It’s a common argument, most recently
put forward by Lord Farmer, that assisted dying isn’t necessary where there is excellent palliative care. Instead of giving dying people the right to choose the manner and timing of their deaths, the argument goes, there should be more investment in palliative care. This would, they argue, lead to no dying people needing or wanting to end their life at a time and manner of their choosing.
It’s flawed for several reasons. Palliative care is excellent in this country, and in a large number of cases it will be sufficient to give a person the death they want. But even the most ardent supporters of palliative care admit that there are limits to the suffering it can ease. Some dying people will want and need to end their lives no matter how good palliative care is. We can and should invest more in palliative care, and Baroness Finlay’s Bill deserves praise, but it’s unreasonable to believe it will be a panacea for all dying people.
Lord Farmer: Improving palliative care
Lord Farmer: Evidence for physician-assisted suicide 'is far from reassuring'
Secondly, it disregards the principle of the patients making choices about their treatment. In every other area of medicine, a patient’s voice is rightly taken into account. But where a dying patient wants to take control of their death, doctors are unable to respect their wishes. This cannot be right.
Lord Farmer’s question this afternoon will reflect on the findings in the PHSO’s “Dying Without Dignity” report. One of the main conclusions and key themes of the report is that patients must be engaged more in discussions about their end-of-life care. By withholding from terminally ill patients the choice of assisted dying, we restrict the discussions that empower dying people and lead to more honest, open conversations about death.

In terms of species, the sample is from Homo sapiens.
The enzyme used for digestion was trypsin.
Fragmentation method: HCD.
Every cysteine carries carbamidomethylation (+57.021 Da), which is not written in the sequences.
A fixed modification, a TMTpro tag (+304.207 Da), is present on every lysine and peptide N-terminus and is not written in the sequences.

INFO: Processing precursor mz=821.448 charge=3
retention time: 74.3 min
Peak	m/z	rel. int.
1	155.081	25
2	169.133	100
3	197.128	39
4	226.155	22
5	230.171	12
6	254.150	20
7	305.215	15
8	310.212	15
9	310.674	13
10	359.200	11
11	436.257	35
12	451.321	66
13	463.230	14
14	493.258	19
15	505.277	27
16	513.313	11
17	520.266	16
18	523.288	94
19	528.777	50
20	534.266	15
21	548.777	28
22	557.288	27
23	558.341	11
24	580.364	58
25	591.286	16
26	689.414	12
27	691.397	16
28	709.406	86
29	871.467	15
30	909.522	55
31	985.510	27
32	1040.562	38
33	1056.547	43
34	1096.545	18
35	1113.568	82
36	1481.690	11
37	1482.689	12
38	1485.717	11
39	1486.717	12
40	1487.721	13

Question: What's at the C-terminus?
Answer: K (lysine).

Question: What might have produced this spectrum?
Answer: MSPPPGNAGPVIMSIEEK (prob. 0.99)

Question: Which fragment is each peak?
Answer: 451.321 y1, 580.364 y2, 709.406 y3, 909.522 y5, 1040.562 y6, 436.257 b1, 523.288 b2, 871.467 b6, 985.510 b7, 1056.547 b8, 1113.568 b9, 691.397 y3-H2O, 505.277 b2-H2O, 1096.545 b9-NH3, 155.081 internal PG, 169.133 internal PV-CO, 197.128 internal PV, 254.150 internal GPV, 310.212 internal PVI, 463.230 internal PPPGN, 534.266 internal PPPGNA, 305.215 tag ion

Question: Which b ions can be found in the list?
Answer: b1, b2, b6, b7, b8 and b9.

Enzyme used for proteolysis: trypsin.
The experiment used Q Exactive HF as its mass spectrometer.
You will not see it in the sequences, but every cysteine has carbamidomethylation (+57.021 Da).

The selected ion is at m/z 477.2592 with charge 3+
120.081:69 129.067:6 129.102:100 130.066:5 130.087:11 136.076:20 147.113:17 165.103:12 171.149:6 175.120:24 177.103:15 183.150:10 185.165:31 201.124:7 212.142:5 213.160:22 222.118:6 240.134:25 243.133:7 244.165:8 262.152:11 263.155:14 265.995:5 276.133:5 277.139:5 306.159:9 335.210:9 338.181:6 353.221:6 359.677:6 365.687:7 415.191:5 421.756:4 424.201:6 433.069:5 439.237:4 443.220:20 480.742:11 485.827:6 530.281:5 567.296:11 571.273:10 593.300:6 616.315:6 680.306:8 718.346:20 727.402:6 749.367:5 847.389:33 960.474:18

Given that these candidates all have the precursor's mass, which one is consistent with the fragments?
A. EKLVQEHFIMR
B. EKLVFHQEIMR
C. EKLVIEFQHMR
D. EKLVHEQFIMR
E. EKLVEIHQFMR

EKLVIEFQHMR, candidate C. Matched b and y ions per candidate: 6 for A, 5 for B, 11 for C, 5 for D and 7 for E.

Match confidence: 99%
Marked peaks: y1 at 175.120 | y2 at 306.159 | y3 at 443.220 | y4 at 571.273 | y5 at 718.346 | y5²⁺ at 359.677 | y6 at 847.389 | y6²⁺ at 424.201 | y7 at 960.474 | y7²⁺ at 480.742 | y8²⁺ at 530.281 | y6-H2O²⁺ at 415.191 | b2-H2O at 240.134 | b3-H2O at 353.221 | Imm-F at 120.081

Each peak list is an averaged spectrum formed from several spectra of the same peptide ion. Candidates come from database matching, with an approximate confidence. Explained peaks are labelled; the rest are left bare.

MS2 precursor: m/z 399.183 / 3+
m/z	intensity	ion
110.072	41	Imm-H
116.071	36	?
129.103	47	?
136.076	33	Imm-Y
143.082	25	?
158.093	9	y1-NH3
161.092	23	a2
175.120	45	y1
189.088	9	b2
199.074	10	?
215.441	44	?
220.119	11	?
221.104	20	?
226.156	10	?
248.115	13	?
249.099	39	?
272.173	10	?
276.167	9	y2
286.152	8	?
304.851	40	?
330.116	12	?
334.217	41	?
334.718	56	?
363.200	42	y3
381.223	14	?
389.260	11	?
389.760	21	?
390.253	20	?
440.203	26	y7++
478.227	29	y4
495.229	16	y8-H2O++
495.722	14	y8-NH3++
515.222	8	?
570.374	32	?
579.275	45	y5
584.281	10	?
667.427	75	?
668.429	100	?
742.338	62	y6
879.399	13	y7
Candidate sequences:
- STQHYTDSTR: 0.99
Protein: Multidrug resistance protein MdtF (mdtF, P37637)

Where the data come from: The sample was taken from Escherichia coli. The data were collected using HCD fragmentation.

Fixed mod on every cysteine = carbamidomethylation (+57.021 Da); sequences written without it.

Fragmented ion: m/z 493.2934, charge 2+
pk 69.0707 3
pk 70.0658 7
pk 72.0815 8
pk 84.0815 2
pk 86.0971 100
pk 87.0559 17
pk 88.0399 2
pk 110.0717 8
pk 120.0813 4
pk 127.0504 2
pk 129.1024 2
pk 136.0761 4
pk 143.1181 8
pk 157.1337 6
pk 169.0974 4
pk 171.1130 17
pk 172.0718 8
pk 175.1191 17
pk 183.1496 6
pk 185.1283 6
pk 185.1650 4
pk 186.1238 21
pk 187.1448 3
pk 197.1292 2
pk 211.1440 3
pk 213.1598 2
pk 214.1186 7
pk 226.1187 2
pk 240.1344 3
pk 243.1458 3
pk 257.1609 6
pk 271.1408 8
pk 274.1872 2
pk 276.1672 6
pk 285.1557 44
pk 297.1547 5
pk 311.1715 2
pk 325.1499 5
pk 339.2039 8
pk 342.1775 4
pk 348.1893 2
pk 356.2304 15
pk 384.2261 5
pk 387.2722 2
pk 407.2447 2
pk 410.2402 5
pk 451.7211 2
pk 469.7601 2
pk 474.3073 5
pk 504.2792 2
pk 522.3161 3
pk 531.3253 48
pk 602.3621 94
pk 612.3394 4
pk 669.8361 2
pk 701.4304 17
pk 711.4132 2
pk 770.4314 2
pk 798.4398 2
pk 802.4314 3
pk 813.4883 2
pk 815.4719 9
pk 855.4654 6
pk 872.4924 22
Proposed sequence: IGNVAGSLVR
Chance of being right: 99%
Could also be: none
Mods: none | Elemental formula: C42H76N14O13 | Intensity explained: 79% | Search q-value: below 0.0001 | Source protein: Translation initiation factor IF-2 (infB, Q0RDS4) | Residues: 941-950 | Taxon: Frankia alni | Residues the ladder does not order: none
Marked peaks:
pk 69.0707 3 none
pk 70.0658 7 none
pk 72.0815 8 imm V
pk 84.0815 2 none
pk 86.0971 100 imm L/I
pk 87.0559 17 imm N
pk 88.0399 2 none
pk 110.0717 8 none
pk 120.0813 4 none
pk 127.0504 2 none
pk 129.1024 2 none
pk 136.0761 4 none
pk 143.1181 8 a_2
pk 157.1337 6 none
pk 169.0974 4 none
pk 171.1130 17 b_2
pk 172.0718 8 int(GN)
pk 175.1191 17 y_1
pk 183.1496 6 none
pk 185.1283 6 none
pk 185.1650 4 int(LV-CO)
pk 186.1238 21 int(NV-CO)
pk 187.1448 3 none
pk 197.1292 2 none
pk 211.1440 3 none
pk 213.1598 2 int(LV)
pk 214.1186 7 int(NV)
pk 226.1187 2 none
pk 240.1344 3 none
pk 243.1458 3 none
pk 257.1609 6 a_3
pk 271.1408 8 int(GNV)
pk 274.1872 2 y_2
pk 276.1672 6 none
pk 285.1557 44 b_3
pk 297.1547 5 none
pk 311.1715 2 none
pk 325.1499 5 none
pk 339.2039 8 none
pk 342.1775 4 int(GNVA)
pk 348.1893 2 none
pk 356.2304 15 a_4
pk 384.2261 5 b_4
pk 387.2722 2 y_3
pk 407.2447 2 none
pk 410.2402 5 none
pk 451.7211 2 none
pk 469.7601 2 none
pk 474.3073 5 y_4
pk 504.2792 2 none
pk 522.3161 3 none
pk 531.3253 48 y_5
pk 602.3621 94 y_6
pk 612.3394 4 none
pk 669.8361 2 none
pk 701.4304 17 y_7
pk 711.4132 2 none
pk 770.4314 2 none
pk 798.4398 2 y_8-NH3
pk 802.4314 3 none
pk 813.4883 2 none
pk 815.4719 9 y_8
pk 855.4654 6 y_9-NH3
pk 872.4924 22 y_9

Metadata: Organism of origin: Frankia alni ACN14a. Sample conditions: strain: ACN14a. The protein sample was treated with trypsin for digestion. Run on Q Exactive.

Finally, and perhaps most importantly, these arguments that palliative care is preferable to assisted dying are based on a false premise. The two are not mutually exclusive, and we can best serve dying people by providing them with both excellent palliative care and the choice of assisted dying.
In Oregon, USA, dying people have been legally allowed assistance to die for 18 years and in that time palliative care has improved. When the law was reviewed, after 10 years of practice, the Oregon Death with Dignity Act was found to have “improved end-of-life care among Oregon practitioners — including the increased use of hospice and palliative care”. 90% of those who have had an assisted death in Oregon have been enrolled in hospice care.
Much of the opposition to assisted dying is based on a fear that giving dying people choice would lead to unintended consequences. But the Oregon Hospice Association, which steadfastly opposed a change in the law before it became legal, now recognises that assisted dying does not pose a threat either to vulnerable people, or to the development of palliative care.
Lord Farmer and others would do well to listen to those who provide end-of-life care in Oregon, like the OHA:
“Oregonians need not choose between hospice and physician-aid in dying. Dying Oregonians can choose both from among the options on the end-of-life continuum of care.”
To see Lord Farmer's response to Dignity in Dying, see